London-listed International Ferro Metals (IFM) returned to profitability in the financial year ended June 30, posting record sales of 222 320 tonnes for the full year ended 30 June 2014, the company announced on Monday.
IFM’s strong turnaround in profitability was marked by a R41 million profit before tax juxtaposed against a R126 million in the prior year.
The company’s focus on cost control and developing new lower cost initiatives have been fruitful – optimising the prices received through directing sales to specific regions, explained IFM CEO Chris Jordaan.
“I am pleased with this year’s strong operational and financial performance; we have shown International Ferro Metals can successfully respond to operational and broader market challenges,” he said.
“IFL remains focussed on remaining in the lowest part of the international cost curve in order to compete favourably with Chinese FeCr producers, and diversify its products and customer base which we believe will ensure sustained profitability of the business.”
Record full-year production
In addition, IFM posted record full-year production of 228 260 tonnes, which was up 24% on the prior year and 13% up on the previous record.
IFM also announced that the company’s net borrowings decreased to R338 million at year end from R362 million at 30 June 2013.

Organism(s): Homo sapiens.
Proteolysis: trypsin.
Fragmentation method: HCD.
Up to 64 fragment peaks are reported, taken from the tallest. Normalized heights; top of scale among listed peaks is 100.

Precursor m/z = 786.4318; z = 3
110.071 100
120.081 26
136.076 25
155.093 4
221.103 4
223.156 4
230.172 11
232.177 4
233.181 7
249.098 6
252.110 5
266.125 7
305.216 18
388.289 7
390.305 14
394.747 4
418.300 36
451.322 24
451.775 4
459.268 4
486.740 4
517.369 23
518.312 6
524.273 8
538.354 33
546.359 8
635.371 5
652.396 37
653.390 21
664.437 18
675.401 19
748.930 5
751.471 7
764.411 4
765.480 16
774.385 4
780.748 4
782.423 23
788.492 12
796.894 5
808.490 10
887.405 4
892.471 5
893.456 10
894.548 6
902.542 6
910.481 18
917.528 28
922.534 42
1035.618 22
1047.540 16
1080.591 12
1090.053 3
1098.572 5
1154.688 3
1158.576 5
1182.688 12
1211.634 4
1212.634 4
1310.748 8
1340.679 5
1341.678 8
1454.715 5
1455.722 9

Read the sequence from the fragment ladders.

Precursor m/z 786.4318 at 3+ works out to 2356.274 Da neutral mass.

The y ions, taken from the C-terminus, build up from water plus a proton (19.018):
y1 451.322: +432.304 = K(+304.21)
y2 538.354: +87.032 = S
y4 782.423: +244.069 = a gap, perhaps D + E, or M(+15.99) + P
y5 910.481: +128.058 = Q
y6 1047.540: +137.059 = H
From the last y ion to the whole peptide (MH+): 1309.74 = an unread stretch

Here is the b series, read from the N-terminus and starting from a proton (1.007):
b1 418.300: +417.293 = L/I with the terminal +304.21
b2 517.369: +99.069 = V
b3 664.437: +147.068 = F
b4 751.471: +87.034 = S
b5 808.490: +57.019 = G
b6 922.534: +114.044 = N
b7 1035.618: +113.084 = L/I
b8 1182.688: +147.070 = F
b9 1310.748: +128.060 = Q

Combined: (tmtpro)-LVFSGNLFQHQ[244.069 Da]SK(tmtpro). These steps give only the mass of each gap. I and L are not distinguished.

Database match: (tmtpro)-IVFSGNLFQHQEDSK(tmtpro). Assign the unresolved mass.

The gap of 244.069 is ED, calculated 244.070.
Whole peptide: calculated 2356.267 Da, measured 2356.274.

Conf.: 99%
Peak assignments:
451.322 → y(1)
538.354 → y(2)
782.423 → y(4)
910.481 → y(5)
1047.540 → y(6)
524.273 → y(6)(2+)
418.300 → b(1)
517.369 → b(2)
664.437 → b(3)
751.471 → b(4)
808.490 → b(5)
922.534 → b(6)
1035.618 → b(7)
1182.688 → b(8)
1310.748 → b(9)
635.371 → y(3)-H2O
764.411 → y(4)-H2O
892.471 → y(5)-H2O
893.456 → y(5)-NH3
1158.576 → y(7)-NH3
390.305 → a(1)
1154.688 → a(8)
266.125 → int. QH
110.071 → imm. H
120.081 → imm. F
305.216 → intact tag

Earnings per share jumped to 7.9 cents for the year under review, compared with a loss of 23 cents a share in the year to June 2013.
Earnings before interest, taxes, depreciation and amortisation increased from R26-million last year to R202-million in the year under review.
“This year marked an important turnaround for the company as it returned to profitability, despite depressed ferrochrome prices,” said Jordaan in a statement.
Despite the strike action in the platinum sector earlier this year and a lack of upper group two supply from Anglo American Platinum between February and June 2014, IFM achieved record ferrochrome production and sales for the year.
The company’s strategy of positioning itself lower on the global cost curve allowed it to ‘compete effectively’ with international suppliers, including China.
The company did not declare a dividend for the financial year.